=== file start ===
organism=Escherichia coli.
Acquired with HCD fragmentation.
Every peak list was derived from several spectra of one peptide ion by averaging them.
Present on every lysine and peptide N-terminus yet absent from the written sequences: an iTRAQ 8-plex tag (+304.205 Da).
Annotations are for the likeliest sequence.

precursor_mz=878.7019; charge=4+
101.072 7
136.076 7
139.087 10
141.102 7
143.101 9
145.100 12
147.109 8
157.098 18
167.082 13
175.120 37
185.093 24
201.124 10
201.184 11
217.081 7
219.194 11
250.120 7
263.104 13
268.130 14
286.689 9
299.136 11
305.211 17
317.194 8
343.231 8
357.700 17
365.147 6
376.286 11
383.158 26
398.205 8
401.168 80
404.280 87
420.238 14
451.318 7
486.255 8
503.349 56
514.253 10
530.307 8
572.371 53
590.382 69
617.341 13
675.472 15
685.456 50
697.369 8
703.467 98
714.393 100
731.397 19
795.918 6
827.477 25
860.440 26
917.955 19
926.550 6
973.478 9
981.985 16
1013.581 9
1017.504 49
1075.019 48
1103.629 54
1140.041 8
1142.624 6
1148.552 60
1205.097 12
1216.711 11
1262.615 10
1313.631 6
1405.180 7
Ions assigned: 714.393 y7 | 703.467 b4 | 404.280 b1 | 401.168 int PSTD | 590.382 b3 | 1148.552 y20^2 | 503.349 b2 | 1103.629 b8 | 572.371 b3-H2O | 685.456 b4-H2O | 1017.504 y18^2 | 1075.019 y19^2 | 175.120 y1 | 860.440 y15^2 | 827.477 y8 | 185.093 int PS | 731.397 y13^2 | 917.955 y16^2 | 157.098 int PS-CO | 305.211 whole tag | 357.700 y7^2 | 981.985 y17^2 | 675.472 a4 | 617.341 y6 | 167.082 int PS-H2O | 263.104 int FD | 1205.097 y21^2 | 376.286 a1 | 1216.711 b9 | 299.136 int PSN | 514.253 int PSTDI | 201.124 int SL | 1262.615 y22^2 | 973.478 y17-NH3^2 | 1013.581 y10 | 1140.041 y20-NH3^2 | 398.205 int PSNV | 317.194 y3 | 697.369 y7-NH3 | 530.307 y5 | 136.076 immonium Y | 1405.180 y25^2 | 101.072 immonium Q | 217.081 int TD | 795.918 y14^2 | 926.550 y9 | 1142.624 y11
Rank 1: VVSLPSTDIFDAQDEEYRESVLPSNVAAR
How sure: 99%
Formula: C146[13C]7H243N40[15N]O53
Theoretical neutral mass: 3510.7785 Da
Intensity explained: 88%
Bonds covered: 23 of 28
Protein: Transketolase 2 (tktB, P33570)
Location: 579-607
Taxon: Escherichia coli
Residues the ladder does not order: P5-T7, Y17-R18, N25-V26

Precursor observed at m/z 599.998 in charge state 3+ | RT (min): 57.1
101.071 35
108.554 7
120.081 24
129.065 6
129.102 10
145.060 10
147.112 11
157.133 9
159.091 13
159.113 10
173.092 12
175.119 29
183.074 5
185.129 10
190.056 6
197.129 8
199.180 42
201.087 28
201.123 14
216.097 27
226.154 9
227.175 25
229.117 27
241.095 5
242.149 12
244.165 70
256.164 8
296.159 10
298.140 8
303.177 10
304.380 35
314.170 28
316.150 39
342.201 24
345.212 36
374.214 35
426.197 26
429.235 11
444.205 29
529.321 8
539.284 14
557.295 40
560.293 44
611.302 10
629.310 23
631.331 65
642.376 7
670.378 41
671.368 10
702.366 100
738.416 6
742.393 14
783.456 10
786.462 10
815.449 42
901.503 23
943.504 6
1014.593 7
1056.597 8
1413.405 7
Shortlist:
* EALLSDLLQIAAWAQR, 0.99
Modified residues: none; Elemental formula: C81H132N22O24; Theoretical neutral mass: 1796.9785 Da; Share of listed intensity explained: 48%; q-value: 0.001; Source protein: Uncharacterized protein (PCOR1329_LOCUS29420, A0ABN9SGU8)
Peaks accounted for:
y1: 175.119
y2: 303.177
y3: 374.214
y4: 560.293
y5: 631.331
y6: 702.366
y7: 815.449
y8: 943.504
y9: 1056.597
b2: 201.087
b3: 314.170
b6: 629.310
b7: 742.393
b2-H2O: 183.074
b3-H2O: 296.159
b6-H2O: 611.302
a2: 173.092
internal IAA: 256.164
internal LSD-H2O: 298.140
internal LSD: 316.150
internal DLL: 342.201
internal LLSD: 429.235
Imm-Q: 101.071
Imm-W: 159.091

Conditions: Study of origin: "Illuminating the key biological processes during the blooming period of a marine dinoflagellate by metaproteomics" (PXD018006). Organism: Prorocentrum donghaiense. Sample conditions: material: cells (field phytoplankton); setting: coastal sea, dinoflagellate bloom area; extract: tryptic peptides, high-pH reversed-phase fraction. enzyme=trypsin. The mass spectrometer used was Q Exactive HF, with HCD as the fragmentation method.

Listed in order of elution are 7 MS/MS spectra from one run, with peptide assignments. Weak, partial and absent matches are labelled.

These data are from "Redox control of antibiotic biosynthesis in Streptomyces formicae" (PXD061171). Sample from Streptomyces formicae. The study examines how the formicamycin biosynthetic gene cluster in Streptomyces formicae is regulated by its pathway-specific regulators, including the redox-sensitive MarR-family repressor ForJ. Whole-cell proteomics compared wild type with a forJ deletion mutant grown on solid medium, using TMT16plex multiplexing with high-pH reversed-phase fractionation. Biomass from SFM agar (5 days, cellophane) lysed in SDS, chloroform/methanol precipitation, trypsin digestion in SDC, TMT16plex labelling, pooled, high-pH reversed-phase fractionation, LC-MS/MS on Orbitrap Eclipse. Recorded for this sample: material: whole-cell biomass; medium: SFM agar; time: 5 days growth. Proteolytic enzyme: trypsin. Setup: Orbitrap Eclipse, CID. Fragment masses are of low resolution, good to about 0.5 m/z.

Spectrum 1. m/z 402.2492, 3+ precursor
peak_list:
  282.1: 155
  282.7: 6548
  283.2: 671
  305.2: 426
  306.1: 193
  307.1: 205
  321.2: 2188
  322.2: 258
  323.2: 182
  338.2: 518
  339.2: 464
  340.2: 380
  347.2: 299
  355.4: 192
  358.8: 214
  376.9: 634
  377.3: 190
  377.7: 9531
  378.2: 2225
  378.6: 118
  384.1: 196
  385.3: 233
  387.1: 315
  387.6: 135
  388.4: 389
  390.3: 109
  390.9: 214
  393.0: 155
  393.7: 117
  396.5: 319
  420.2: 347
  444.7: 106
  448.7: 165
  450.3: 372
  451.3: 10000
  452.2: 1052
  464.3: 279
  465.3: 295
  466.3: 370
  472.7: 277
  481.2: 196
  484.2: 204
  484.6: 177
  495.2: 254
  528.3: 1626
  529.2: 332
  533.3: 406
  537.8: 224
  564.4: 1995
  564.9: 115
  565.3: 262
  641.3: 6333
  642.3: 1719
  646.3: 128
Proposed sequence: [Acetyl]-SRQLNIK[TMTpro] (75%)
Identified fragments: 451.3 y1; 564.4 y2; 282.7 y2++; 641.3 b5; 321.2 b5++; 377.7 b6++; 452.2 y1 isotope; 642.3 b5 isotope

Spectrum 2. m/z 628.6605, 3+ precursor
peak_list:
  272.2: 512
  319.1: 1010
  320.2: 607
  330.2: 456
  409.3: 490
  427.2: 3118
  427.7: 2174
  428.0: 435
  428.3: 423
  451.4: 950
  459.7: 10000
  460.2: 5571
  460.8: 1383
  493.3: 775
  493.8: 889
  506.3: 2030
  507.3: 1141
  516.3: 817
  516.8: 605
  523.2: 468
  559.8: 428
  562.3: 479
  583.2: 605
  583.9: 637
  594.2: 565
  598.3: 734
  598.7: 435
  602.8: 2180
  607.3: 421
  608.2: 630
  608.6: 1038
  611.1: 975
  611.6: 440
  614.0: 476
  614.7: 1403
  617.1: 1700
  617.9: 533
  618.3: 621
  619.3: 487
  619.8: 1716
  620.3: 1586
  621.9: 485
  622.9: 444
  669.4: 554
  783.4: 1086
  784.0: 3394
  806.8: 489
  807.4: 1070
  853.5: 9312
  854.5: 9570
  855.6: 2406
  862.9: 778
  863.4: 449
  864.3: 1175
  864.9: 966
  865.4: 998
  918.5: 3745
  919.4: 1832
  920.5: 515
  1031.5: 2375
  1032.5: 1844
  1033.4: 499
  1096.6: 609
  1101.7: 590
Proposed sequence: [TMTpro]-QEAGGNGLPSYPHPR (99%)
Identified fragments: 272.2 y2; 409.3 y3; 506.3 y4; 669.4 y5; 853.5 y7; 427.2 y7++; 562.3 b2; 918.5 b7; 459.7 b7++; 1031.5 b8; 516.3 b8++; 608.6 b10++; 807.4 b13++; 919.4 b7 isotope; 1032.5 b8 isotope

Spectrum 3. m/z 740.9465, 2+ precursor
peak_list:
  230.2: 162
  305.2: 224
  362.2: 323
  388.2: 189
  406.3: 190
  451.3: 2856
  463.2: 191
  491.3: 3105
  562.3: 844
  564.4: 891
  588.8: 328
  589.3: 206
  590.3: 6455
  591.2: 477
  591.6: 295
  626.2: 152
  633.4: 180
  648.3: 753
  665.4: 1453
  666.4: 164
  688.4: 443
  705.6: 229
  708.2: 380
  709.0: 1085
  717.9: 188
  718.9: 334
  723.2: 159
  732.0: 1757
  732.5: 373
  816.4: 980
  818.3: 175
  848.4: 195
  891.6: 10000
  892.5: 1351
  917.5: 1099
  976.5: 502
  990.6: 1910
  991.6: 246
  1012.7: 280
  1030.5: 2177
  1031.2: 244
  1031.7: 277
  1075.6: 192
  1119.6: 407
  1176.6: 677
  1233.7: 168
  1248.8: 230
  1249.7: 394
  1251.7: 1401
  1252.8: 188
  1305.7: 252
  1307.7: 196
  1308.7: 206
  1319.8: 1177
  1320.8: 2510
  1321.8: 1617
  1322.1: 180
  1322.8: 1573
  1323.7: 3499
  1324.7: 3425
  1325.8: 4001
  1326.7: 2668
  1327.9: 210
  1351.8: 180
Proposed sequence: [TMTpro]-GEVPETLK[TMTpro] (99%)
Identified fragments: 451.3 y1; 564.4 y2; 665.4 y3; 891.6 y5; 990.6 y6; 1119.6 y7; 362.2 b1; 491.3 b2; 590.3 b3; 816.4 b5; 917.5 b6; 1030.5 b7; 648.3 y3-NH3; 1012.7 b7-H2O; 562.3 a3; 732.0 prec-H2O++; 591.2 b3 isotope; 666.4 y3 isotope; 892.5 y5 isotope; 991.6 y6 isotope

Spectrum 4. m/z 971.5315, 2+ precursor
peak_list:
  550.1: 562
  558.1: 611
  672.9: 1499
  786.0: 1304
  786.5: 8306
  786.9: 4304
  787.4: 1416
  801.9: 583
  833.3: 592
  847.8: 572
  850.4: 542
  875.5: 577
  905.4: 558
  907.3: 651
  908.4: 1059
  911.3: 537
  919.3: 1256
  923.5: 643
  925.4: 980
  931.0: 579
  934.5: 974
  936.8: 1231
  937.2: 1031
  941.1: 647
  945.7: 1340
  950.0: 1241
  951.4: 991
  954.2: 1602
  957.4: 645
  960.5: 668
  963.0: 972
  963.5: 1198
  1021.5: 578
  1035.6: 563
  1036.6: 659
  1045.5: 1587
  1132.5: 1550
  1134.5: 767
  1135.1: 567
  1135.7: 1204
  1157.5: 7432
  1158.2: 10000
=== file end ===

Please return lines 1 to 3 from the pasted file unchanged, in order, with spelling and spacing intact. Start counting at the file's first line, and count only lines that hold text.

organism=Escherichia coli.
Acquired with HCD fragmentation.
Every peak list was derived from several spectra of one peptide ion by averaging them.